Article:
rose rosette disease
Bloggers like Dee Nash at have noticed an uptick in people asking about rose rosette disease. Image courtesy of Dee Nash.

There is a rose killer on the loose and the only way to fight back is often uprooting your beloved blooms.

The murderer’s name? Rose rosette disease, or RRD for short.

“There is no treatment for RRD itself other than to pull up and destroy the infected plant, including all its roots,” says National Gardening Association horticultural editor Susan Littlefield. The disease is spread by microscopic eriophyid mites, so small they are carried on the wind to plants. And if recent news stories and gardener horror stories are to be believed, the disease has proven particularly devastating this season.

Though rose rosette disease was first identified in wild rose bushes in the 1940s, this pernicious killer soon spread to susceptible multiflora roses imported from Japan says Littlefield.

Recent buzz about RRD may be due to the prevalence of Knock Out roses in home gardens. The disease is not restricted to Knock Out roses, says Littlefield, though their popularity makes them easy targets. Oklahoma garden blogger Dee Nash of speculates that Knock Out roses’ speed of growth –making the disease show up more quickly in Knock Outs — and the fact that they are often planted so close together — allowing the disease to more easily spread — may explain why RRD often seems particularly fond of Knock Outs.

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You’ll know your plants have RRD by these telltale signs says Littlefield, “red (or yellow on hybrid teas) new growth, rapidly elongating stems, and witches’ brooms; sections of multiple stems that are thick, red, have distorted leaves, and are covered with many thorns.”

“If you are unsure about whether your rose has RRD and want a confirmed diagnosis before digging up a prize rose, contact your local Cooperative Extension Service office,” advises Littlefield.  “They can tell you how to submit a sample for accurate diagnosis.”

Susan Littlefield’s Tips for Keeping RRD Away

  •  Stressed plants are more susceptible to disease and insects. Keep your plants healthy and watered.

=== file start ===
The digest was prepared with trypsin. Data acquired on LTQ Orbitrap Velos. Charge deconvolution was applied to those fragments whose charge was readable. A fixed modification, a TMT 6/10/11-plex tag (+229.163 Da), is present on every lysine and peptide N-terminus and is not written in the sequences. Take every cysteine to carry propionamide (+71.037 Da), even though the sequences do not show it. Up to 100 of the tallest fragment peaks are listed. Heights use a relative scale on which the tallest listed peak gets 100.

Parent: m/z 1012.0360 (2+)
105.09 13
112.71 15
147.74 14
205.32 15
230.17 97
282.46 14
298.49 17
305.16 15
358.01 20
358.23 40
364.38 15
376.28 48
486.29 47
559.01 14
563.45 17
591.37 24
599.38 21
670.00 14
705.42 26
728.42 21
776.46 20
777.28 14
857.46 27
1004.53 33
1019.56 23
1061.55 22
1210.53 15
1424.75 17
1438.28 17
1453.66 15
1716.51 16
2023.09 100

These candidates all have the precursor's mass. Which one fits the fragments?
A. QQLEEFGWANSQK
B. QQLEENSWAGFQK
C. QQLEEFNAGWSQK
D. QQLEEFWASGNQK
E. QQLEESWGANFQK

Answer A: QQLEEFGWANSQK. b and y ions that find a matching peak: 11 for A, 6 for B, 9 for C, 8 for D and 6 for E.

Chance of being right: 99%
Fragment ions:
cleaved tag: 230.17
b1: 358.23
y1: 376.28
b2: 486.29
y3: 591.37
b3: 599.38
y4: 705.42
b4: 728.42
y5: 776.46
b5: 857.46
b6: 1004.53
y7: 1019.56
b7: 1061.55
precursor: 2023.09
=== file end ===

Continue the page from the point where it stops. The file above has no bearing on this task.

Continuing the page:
•  Get rid of infected plants as soon as they show symptoms of RRD.
  •  Don’t put the infected plants you dig up in your compost pile. Wrap them in a plastic bag and send them to a landfill with your trash or burn them.
  •  It may also be possible to transmit the disease from plant to plant with pruning tools, so it’s a good idea to disinfect your pruners with rubbing alcohol, a product like Lysol, or a 10% household bleach solution when you move from one plant to another as you prune. Grafting can also transmit the disease, but this isn’t something that most home gardeners do.
  • When purchasing plants, buy from a reputable nursery and look over plants carefully for signs of RRD before you buy.
  •  Spraying for the mites regularly from late spring through the summer with a miticide labelled for  eriophyid mites may reduce disease transmission, but it hasn’t been show to give consistent control.
  •  Wild multiflora roses are a reservoir for infection, so removing any in the vicinity of cultivated roses can help as well.

1 Comments About this Article

  • Brian D. Townsend
    Although I agree with your article. Some points here have not been clinical substantiated. May I offer reference to TAM AgriLife Extn. article "Rose Rosette- Demystified (EPLP-010). Again, I agree we cannot be too careful in protecting our plants from infection or further infection.

    Posted 3 years ago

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